Sunday, December 14, 2008

Discovering the "Himalayas" in a freezer-full of ICE

The autumn is over, work is piling up at my day job, the administrative side of joining the Lorton Arts Photography Workhouse is beginning to borrow from my "photo safari" time on weekends, it's cold and miserable outside, and my muse is either sleeping, disinterested, or just out taking pictures somewhere without me ;-) So, what is a photographer to do?

I do not know who first said it, or was the first to express a sentiment similar to this, but an often repeated photographer's adage is, "If you can't find a photograph in your home, what makes you think you'll find one in the Himalayas?" Thus, paying homage to this wise adage (and with the Himalayas very much on my mind, if only because I recently finished re-reading Jon Krakauer's extraordinary personal account of the 1996 tragedy on Everest called Into Thin Air), I turned my attention to the ice in our freezer. My muse (who made an unexpected, but most welcome, last-minute appearance!) and I soon started searching this make-shift aesthetic landscape for any "mini-Himalayas" that might catch our attention.

The result is a small, but growing, portfolio of abstract images that I call - with uncharacteristic brevity - ICE. Although it is very much a work in progress, I already feel the healing power of its primal forms, tones, and textures. Perhaps a few photos in the series even manage to show the ice both as "it is" and - echoes of Minor White - what else it is. Regardless, my muse and I are just happy to be back together again and exploring the beauty and mystery of the world with my camera; even if that "world" (for the moment) consists of nothing more than a few chunks of ice from our freezer. Of course, neither truth nor beauty cares anything about what others call the place that is their home.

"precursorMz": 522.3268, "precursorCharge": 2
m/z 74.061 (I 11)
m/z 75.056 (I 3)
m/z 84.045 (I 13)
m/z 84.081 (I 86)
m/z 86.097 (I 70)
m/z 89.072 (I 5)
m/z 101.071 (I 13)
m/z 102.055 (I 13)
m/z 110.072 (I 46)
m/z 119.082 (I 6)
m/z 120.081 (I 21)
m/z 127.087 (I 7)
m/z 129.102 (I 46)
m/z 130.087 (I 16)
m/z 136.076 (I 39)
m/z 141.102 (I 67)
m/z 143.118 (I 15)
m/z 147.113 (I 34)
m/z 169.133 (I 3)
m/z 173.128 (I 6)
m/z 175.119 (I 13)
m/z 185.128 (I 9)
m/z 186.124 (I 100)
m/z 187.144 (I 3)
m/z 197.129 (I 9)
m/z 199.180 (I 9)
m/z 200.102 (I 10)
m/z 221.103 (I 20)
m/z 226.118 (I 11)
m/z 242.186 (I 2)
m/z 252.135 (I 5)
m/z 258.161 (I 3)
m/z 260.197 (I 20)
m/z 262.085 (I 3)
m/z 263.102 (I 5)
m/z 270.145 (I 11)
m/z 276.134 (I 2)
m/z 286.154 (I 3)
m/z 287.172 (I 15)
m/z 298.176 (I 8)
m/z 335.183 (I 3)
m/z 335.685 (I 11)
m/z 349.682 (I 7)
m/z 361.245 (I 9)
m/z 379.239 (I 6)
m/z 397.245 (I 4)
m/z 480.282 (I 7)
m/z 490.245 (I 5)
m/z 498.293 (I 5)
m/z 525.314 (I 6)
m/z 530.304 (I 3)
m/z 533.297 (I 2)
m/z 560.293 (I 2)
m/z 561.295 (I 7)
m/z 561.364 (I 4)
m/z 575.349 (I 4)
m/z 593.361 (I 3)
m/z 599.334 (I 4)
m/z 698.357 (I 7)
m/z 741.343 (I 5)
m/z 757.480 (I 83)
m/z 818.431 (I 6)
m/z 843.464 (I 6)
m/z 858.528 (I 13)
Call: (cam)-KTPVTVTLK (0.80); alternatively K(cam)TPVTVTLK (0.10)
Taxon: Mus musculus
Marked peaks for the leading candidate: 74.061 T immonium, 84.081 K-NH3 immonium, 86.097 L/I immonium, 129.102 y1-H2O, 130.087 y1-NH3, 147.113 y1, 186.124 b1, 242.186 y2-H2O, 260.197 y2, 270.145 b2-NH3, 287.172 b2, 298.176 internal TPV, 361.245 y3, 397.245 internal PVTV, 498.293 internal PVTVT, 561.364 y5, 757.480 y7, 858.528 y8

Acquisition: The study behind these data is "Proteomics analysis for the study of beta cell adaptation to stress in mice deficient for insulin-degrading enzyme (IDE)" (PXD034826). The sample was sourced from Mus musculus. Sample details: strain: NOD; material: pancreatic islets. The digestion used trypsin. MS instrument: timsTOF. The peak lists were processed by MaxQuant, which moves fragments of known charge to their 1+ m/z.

Tuesday, December 02, 2008

A Powerfully Moving Photo Essay

I normally wait until my muse gently nudges me from sleep or slothful inattention to post some thoughts on my blog. And when I do, I typically show some recent work of mine, or merely jot down a few stray philosophical thoughts about what occupies my mind at the time I post my entry. But sometimes, as now, when I stumble across something on the web that makes my jaw drop with admiration and awe, I just have to pass on the link to those of you who might otherwise have missed something I think is very special.

So...stop reading, and just click here to experience one of the most powerfully moving photo essays I have ever encountered. It is entitled Days with my Father, and is by photographer Philip Toledano.

It is an intensely personal, beautiful story about, and homage to, Mr. Toledano's aging father. But it touches - brilliantly and eloquently - the very core of family, family relationships, caring, and love; and of the Buddha-like impermanence of life and everything sacred. Indeed, in may make you cry (as it did me). It is, in short, an extraordinary work of art; and a testament to what words and pictures can do when the instruments of their creation are in the right hands and creative spirits. I have never met Mr. Toledano, nor have I ever met his father, but through this magisterial work I feel as though I've touched both their souls.